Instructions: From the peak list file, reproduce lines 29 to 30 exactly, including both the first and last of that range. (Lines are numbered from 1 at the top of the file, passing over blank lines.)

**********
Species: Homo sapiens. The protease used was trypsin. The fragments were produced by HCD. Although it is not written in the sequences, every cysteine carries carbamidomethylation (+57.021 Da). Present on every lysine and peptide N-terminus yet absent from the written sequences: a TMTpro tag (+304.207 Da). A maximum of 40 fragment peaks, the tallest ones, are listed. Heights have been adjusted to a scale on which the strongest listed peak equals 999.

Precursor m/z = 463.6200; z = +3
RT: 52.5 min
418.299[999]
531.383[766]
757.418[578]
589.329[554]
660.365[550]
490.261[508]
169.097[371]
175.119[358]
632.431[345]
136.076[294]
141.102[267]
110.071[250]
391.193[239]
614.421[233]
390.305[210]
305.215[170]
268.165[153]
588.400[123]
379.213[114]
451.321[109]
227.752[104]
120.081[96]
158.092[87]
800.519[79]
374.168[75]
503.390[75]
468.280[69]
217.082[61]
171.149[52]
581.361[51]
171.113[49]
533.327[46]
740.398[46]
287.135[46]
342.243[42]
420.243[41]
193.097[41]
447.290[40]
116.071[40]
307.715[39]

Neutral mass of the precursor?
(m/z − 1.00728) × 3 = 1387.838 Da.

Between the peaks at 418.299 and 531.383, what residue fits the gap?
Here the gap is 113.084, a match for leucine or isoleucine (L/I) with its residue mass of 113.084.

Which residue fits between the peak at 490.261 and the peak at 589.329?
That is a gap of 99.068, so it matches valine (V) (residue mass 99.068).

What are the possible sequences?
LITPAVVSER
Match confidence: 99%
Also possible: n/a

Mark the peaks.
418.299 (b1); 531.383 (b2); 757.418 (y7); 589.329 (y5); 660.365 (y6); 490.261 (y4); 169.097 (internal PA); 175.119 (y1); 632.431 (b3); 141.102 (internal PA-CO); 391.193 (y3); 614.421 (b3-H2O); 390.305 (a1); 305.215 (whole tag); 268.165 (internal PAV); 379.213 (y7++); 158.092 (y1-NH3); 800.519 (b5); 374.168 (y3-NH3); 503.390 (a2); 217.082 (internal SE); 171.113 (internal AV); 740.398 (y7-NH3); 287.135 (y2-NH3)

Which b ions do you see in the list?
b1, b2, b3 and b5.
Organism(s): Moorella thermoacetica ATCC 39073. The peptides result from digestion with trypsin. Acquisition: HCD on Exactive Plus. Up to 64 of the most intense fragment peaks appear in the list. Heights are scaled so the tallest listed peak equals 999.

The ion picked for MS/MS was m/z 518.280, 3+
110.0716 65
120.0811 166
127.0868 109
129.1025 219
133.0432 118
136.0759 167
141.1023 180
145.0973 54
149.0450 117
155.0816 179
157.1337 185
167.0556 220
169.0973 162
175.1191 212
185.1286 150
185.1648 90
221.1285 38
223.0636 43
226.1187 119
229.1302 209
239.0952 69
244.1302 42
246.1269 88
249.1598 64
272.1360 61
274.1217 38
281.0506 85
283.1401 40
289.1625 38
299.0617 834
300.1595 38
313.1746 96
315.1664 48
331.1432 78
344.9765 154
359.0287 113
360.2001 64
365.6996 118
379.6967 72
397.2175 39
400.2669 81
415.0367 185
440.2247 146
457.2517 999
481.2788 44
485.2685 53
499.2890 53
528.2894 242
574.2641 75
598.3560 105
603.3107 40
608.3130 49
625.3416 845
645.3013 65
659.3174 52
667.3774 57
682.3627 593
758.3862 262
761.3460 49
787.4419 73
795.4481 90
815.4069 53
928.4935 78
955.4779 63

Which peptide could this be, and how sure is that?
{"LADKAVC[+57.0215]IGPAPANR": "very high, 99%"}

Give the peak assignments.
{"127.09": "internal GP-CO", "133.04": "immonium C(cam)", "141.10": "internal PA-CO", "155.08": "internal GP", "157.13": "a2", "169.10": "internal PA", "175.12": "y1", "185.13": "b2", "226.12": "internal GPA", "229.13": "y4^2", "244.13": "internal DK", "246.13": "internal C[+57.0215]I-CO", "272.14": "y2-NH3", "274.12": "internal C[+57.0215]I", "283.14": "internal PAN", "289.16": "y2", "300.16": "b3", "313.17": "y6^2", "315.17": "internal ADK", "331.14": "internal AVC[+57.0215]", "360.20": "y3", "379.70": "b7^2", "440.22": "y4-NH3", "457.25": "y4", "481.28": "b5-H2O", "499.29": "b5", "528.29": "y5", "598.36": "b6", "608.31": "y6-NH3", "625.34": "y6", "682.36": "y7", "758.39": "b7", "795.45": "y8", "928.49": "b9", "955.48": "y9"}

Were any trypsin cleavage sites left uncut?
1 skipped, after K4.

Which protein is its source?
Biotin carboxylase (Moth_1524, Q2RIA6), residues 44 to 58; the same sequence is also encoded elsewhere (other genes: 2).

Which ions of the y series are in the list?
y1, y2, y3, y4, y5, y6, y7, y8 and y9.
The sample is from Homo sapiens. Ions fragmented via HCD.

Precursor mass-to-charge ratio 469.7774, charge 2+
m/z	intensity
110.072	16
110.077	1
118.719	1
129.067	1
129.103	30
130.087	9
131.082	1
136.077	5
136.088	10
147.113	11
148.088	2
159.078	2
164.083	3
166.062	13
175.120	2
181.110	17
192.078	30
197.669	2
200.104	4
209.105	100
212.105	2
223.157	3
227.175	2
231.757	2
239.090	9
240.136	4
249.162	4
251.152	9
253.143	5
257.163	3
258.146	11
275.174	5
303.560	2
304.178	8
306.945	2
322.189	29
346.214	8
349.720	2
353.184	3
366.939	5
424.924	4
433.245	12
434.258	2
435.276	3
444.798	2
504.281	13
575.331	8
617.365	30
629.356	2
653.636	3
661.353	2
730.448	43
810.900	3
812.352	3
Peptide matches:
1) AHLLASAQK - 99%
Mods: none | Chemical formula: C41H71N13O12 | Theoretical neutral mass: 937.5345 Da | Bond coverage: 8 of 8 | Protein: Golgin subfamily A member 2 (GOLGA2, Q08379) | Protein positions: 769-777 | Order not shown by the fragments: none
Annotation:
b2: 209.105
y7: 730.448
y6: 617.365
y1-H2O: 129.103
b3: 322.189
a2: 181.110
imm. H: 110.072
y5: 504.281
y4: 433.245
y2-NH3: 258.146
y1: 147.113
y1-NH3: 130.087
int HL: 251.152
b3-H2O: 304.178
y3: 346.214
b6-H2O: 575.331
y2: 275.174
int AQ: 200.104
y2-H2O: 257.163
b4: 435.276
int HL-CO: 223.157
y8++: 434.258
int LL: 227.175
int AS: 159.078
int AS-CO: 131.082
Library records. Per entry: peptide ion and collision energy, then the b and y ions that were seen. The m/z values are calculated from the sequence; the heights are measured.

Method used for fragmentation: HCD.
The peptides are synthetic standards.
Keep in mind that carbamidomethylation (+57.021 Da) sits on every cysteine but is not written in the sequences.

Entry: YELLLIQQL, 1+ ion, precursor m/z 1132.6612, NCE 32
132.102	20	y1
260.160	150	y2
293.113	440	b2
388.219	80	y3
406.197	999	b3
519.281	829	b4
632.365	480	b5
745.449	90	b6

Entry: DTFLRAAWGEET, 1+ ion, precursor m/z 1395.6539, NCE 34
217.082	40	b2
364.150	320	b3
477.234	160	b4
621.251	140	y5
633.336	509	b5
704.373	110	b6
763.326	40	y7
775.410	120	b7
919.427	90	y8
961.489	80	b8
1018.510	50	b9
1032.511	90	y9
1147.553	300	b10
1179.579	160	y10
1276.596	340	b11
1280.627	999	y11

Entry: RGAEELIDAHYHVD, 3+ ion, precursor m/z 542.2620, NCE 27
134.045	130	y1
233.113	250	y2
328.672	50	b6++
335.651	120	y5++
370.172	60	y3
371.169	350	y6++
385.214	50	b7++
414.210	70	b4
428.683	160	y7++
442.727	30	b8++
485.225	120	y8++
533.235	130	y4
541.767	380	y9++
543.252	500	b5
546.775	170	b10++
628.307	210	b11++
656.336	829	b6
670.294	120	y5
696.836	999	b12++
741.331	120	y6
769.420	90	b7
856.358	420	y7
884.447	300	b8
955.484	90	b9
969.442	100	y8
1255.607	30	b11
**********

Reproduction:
503.390[75]
468.280[69]